Audiovisual content of general interest.

Solfège de l’objet sonore (1967), CD 1 Tracks 1-11, by Pierre Schaeffer. Sound examples by Guy Reibel and Beatriz Ferreyra. Published by INA-GRM (Groupe de Recherches Musicales), 1998-2005.
Narrator: Pierre Schaeffer.

Marshall McLuhan et Pierre Schaeffer (INA, 1973)

Max de Haas – Maskerage 1950/52 (Music/Sound:P. Schaeffer, J. Poullin, P. Giacobbi)
Tones of experimental music lead us into the National Museum of Ethnology in Leiden. An extensive collection of exotic masks is hanging on the walls while the night watchman makes his rounds. But not for long: the masks are waiting for the moment when they can reveal their imposing selves to the viewer. A collection of masks from different parts of the world shows its true face: shocking, charming or sinister. Max de Haas brings the faces to life through his camera-eye. Impressive light-and-dark effects and a chaotic music track enable the masques to tell their own stories, even when nobody is wearing them.

Edgard Varèse: Poeme électronique (Dutch documentary -English Subtitles)

Ways of Seeing is a 1972 BBC four-part television series of 30-minute films created chiefly by writer John Berger and producer Mike Dibb. Berger’s scripts were adapted into a book of the same name. The series and book criticize traditional Western cultural aesthetics by raising questions about hidden ideologies in visual images. The series is partially a response to Kenneth Clark’s Civilisation series, which represents a more traditionalist view of the Western artistic and cultural canon.

Daniel Teruggi – “It is sixty years since Pierre Schaeffer started “musique concrète” in Paris. Does it make any sense to go on speaking of concrete music today? Who are the composers who perform it? A reply to these two questions comes from this musical encounter of Tempo Reale, headed by Daniel Teruggi, composer and Director of Research, INA/GRM, the institution founded by Schaeffer himself. He led the listeners in a journey through the present day and the history of a musical genre which has had no mean influence on contemporary languages.” Unidentified Sound Object

Mark Leckey: Fiorucci made me Hardcore. “Fragments of ‘found’ video footage from British nightclubs are spliced together, repeated and slowed down, while a perfectly edited collage of ambient sounds – snatches of rave tracks, crowd noise, men bellowing across provincial shopping precincts – filters in and out. There’s a loose chronology – northern soul, soul weekenders, casuals, acid house – but the two defining themes of the film are timeless…Firstly, what deeply strange places nightclubs are; hundreds of strangers, all as high as kites, crammed together in a deliberately disorientating space. And secondly, how much poignancy there is in something ostensibly celebratory; the idea that “the best days of your lives” will be wiped away by a change in fashion. Leckey captures this beautifully in the occasional sound of tolling bells, the endless headlong rush of the video timecodes, the snippets of empty rooms and the suddenly frozen images of young, apprehensive faces… (Justin Quirk:2009)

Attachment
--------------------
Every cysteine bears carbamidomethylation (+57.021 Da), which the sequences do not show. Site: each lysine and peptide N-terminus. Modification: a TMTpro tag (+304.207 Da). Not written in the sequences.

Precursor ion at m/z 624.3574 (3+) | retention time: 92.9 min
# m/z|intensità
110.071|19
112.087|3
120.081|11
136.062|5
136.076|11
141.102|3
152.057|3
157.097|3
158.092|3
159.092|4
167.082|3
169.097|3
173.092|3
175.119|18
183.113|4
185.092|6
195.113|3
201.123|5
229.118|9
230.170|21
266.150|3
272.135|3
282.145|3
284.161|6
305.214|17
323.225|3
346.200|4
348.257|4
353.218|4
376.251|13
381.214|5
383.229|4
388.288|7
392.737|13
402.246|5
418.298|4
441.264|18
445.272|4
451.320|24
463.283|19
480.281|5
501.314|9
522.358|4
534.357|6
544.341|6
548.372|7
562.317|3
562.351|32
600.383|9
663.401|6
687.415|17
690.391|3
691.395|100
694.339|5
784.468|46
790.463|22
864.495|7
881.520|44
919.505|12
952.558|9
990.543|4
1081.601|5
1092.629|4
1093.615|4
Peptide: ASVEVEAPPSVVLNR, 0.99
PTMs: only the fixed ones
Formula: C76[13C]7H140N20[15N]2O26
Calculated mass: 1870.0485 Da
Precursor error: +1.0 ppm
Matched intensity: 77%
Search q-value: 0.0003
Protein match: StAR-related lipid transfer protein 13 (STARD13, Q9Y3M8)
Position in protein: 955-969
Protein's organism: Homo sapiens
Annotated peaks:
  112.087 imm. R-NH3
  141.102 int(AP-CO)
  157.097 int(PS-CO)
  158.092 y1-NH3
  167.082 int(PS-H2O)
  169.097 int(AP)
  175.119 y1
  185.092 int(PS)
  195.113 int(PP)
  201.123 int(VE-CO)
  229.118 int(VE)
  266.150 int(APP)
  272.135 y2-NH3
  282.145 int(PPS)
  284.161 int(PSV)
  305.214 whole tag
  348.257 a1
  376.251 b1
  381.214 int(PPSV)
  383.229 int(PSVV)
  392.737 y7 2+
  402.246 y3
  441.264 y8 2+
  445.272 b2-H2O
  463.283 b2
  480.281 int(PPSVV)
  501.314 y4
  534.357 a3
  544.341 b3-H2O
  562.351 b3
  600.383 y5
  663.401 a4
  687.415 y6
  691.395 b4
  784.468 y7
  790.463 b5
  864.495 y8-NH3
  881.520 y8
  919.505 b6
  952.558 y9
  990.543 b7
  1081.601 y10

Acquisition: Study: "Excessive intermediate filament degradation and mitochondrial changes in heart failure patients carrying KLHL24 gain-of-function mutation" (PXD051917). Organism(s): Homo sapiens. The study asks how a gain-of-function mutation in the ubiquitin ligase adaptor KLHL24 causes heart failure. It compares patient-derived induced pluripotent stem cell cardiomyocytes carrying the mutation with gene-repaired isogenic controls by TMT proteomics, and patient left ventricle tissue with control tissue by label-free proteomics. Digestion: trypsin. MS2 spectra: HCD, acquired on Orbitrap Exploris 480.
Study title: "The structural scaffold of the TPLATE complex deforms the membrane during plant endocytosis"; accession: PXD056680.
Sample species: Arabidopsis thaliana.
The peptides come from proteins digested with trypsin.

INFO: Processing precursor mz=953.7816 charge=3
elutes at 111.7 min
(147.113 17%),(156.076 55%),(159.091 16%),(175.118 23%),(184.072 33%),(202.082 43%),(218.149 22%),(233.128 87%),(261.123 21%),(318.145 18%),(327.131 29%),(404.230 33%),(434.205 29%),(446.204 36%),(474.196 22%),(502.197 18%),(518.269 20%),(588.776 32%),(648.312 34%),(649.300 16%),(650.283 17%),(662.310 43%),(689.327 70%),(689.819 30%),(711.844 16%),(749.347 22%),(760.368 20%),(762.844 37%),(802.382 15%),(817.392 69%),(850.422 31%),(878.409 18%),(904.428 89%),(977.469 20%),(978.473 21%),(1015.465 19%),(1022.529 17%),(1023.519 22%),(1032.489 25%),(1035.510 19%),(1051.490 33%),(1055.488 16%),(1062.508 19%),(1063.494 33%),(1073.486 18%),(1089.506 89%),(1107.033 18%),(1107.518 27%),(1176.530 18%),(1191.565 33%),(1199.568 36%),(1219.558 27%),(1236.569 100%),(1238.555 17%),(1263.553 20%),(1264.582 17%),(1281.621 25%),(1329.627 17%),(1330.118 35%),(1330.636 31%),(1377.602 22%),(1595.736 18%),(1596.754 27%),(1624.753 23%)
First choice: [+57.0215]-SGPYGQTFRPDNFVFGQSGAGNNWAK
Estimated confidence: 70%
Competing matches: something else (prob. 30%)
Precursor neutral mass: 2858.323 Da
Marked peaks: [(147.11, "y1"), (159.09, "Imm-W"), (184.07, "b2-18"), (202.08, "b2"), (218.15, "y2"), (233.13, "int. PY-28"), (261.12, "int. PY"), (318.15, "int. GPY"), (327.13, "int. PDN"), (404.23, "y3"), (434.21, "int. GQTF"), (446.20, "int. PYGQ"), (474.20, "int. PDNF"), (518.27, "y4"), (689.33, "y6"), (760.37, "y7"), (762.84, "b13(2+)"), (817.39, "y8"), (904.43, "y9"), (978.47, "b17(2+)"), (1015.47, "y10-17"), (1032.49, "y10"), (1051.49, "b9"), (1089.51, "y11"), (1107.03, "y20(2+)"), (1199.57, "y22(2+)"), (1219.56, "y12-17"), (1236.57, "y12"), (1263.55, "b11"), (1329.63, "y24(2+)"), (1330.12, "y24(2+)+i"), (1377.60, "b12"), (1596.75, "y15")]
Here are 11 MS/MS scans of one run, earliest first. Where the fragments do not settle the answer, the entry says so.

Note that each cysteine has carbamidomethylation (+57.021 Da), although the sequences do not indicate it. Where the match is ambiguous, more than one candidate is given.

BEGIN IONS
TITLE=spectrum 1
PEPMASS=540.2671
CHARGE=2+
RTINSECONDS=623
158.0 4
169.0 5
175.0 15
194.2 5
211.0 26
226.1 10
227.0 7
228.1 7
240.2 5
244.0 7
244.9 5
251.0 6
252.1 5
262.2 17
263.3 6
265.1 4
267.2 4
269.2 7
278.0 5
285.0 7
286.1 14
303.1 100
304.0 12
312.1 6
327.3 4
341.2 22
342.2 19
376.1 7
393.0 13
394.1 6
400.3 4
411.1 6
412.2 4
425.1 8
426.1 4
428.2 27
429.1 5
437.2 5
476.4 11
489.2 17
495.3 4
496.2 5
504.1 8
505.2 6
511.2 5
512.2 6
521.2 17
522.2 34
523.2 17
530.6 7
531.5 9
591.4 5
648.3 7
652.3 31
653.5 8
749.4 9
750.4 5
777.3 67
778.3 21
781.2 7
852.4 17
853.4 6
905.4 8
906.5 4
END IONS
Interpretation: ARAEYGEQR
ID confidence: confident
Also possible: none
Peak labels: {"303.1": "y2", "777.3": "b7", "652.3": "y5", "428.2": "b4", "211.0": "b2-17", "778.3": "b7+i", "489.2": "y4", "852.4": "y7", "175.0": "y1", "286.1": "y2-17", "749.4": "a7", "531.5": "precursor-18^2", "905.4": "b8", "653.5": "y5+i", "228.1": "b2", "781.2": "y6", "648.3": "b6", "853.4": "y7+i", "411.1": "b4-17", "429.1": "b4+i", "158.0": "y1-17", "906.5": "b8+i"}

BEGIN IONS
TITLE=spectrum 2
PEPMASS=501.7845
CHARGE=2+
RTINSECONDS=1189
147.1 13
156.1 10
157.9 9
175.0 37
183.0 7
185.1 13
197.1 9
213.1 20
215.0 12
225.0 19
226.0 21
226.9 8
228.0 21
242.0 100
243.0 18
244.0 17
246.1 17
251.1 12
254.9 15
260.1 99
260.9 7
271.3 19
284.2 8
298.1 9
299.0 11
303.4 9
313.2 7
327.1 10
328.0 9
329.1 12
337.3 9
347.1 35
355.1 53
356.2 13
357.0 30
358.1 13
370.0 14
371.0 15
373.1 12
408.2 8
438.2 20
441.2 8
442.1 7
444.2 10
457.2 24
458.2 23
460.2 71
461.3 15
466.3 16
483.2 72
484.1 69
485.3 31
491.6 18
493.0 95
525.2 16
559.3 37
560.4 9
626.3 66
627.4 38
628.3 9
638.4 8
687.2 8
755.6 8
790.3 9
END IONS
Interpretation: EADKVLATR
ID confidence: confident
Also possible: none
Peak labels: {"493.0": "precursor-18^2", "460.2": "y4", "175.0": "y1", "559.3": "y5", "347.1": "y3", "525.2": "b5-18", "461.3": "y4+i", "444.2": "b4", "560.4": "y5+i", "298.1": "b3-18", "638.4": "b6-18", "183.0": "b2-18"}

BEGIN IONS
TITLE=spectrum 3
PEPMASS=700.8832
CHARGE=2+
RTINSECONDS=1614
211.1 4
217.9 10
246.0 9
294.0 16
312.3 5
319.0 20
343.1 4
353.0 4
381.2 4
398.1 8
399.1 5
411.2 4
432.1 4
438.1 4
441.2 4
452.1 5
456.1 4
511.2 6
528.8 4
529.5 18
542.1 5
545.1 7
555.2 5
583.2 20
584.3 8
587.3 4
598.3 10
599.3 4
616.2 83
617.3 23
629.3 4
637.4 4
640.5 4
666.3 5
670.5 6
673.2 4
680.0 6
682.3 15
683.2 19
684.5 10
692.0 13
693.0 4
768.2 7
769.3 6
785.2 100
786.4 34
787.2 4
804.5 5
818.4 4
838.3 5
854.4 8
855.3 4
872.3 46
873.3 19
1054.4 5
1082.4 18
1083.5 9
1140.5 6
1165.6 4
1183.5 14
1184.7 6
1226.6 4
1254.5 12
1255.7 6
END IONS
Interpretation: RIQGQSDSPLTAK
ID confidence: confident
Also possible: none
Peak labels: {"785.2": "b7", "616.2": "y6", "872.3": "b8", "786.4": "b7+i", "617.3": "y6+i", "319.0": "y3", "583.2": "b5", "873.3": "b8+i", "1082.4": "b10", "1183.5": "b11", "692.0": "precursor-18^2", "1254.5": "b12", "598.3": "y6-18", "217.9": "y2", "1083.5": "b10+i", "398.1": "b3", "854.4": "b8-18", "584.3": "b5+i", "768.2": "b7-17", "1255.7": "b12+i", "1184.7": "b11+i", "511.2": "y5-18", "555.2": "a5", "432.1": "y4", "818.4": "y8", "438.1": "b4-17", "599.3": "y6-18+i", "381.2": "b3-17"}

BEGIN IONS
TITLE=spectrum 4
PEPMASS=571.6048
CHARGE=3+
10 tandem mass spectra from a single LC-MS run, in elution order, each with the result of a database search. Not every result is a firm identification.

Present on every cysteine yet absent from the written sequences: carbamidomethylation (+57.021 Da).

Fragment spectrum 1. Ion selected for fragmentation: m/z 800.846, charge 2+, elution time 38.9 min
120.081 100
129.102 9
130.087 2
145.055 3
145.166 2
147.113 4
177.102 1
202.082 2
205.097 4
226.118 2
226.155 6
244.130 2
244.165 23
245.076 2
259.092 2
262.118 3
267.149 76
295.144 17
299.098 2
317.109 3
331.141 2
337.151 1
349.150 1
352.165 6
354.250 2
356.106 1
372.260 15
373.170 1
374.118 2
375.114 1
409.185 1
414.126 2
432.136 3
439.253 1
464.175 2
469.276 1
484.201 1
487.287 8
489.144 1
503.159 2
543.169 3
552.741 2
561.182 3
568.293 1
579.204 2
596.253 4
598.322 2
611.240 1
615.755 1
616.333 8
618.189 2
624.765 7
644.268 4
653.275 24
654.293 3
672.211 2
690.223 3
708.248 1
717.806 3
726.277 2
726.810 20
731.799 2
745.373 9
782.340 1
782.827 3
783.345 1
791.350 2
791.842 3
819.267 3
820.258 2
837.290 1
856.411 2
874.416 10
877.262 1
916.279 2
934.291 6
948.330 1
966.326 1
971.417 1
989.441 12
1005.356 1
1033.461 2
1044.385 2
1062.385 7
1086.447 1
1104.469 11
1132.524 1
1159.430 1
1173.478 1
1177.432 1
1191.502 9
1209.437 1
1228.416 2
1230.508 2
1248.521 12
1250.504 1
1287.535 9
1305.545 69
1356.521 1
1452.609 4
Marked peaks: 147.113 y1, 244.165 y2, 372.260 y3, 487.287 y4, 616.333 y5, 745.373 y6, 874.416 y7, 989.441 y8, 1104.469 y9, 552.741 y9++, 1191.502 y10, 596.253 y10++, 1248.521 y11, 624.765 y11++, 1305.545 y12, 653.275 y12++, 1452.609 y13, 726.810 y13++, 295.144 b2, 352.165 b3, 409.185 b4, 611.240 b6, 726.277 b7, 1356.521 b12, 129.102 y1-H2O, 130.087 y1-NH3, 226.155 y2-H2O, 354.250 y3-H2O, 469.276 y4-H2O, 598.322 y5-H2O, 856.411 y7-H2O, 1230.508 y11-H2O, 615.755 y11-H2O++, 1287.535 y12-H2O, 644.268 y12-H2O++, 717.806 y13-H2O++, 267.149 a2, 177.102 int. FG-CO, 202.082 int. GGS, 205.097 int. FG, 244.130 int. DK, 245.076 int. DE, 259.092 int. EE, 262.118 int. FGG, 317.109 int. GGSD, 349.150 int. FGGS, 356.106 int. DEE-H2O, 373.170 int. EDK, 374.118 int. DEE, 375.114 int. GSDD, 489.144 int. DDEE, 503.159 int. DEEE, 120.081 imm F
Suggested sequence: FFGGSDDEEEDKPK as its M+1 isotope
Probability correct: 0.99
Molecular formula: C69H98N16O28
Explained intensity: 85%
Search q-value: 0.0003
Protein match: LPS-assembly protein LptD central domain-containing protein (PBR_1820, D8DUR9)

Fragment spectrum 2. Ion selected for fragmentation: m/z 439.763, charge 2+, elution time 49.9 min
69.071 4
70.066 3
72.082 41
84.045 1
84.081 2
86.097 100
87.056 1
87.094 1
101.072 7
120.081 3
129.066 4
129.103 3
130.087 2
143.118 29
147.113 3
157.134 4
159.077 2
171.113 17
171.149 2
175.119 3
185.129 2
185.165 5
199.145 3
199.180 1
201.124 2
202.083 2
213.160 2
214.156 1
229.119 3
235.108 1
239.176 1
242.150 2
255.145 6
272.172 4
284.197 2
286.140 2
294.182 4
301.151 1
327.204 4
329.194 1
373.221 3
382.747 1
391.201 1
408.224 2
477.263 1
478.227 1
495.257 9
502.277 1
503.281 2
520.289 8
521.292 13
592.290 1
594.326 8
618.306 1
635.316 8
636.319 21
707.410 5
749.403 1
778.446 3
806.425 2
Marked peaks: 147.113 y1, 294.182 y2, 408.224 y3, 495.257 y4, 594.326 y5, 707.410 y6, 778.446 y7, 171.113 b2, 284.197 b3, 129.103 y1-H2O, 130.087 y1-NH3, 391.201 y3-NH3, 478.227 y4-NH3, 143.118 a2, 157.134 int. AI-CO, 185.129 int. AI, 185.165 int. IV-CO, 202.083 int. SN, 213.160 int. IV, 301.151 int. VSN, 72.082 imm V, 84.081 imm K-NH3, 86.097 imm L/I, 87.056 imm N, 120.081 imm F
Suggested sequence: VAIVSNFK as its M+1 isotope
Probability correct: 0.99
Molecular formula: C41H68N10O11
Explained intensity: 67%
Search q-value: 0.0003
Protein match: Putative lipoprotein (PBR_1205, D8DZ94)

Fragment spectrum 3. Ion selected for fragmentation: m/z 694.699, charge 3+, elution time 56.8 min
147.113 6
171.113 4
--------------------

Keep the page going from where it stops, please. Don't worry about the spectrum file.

Michel Waisvisz – Hyper Instruments Part 1

Christian Marclay – from the October 29, 1989 episode of the short-lived music television show Night Music. Other guests that night included Todd Rundgren, Taj Mahal, Pat Metheny, and Nanci Griffith.

Pascal Dusapin: Mille Plateaux
An installation based on 66 drawings by Pascal Dusapin. Generative system and IanniX score: Thierry Coduys /Guillaume Jacquemin. Commissioned by SWR Radio in coproduction with le Lieu Unique, Nantes. Acknowledgements: Buzzing Light, ShowTex. Premiere in Donaueschinger Musiktage festival

Francis Bacon – The Southbank Show 1985

Ryan Trecartin: “Trecartin has been hyped as ‘the most consequential artist to have emerged since the nineteen-eighties’. He has become the unofficial figurehead of a generation of American artists – Cory Archangel, Ryder Ripps or Shana Moulton spring to mind – who have embraced the proliferation of digital media in the past two decades, and marry their eclectic practice with a post-pop adoration of the drosscape of consumer culture.Trecartin’s work is typically placed by critics within a genealogy of American subversives. And yes, it is easy to detect within his work a strain of avant-garde aesthetics that feels uniquely US: the sinister kitsch of John Waters’ films, for example, the dysphoric identity-mashing of Cindy Sherman, even the violent ruptures of Paul McCarthy’s performance films. But none of these comparisons quite nail Trecartin down.”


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